We’d loved each other forever. Grew up two houses down from each other. Went to the same schools and sometimes, if luck was with us, were in the same classes. We looked enough alike that some thought we were sisters. In a way, we were: sisters with different last names. We held each other’s secrets close, and kept promises made with the passionate loyalty of youth. When college years approached, we promised each other we’d choose the same college.
That was the first promise we broke. Her parents wanted her to go east to their alma mater and she agreed. I wanted something close to home. We kept in touch with weekend girlfriend chats, though less because of studies and new friends. Then one week we didn’t.
She moved back to town ten years later. I’d already settled there with a husband and two kids in a starter house that was fast becoming our forever home. We ran into each other at the local grocery and stopped at the cafe next door for lunch. By the time we’d caught up, her ice cream had melted and my fish sticks had grown soft.
We fell back into the familiar dance of friendship. My kids thought she was a superhero. Without the extra treasure and tension that mark the presence of a family, she had energy, money, and time to do those kinds of things that lives of mundane structure cannot. I promised I would cheer her on in whatever next adventure she undertook. She promised to understand when I did not join in.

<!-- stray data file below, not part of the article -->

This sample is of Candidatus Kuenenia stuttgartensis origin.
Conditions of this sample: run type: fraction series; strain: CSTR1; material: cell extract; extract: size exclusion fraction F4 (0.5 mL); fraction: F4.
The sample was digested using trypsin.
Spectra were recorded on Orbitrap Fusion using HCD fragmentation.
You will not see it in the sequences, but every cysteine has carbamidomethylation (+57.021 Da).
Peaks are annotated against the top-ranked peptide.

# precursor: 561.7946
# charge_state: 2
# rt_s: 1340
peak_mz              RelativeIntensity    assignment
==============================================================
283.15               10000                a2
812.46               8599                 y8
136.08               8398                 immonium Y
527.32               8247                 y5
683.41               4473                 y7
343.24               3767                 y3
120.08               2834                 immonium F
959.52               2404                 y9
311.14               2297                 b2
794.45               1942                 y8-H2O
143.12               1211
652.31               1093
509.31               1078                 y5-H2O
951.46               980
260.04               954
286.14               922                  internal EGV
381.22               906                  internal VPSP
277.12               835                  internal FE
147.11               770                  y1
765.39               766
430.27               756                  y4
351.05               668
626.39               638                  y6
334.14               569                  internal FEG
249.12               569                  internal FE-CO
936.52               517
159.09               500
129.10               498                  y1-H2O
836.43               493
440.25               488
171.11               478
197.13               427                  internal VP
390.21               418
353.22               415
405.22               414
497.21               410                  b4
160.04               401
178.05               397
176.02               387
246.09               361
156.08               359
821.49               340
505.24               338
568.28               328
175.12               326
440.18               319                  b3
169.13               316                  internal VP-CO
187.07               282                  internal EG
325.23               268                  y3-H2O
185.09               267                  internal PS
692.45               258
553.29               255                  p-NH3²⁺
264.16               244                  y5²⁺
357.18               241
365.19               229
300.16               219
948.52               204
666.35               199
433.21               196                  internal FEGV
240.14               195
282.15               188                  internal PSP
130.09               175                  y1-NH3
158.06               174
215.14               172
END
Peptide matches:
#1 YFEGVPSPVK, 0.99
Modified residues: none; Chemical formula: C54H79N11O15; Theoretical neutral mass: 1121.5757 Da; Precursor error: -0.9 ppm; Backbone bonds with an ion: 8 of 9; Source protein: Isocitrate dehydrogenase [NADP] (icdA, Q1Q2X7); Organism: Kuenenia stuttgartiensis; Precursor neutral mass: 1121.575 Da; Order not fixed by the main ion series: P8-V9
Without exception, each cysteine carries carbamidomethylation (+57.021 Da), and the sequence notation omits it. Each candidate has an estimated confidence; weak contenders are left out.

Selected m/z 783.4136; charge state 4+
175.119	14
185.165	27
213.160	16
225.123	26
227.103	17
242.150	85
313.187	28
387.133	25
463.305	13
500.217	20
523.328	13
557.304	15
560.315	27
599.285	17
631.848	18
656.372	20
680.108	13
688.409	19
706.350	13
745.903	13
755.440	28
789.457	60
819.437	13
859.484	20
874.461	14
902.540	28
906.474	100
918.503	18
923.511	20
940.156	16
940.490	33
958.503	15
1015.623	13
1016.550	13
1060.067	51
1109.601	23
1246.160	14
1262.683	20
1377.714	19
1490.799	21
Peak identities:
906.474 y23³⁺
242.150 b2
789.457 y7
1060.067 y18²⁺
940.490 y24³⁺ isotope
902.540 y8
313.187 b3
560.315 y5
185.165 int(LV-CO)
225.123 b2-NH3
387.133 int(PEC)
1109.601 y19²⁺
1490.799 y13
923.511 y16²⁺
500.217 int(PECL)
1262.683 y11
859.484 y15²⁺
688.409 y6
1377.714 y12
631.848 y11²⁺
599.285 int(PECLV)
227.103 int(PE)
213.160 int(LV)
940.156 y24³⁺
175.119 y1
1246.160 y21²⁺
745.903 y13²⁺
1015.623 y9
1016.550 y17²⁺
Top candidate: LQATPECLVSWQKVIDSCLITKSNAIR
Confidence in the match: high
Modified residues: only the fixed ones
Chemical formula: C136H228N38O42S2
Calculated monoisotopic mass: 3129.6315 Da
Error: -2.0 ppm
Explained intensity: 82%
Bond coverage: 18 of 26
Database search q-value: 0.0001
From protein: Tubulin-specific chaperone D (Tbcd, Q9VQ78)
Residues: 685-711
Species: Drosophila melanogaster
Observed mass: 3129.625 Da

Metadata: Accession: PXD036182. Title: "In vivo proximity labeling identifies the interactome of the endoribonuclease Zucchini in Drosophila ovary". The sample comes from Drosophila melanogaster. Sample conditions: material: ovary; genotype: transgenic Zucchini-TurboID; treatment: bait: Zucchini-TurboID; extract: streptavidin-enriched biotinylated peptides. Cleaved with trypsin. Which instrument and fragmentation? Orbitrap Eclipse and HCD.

I can see now what I didn’t then. Our long, repetitive accounts of years together and apart lasted sometimes into the night. Honestly, I was flattered she was so interested in the time I’d mistaken salt for sugar on Valentine’s Day or missed my car payment one December. I was grateful for the sweet little presents she bought for my kids. Her excuses for the missed lunch dates were little bits of nothing I ignored. All were tells I could’ve noticed.
When she suddenly moved and I was left without an inkling why, I dusted off college-honed research skills to find her. Hours of effort resulted in nothing other than a suspicion of identity theft in different cities across the country. Her parents were of no use, only saying it was her way to visit them on an unplanned day and they were resigned to her preference. My husband told me to let it go. Let it go.
It’s been ten years since. Shortly after I’d turned up nothing other than suspicion, I was served with a subpoena for the information I hadn’t found. From there it was a hop, skip, and a jump to complex accusations I still don’t understand.
My life continues its mundane structure, but my schedule is behind bars. My children grew up to call another woman ‘mother’. My friends seem to think she is me, as if that were possible. My husband grew distant and divorced, and my friend?
She broke a whole stack of promises when she stole my identity – complete with its extra treasure and tension. And I broke only one: I no longer cheer her on in whatever next adventure is hers.
Image: enwikipedia.org heart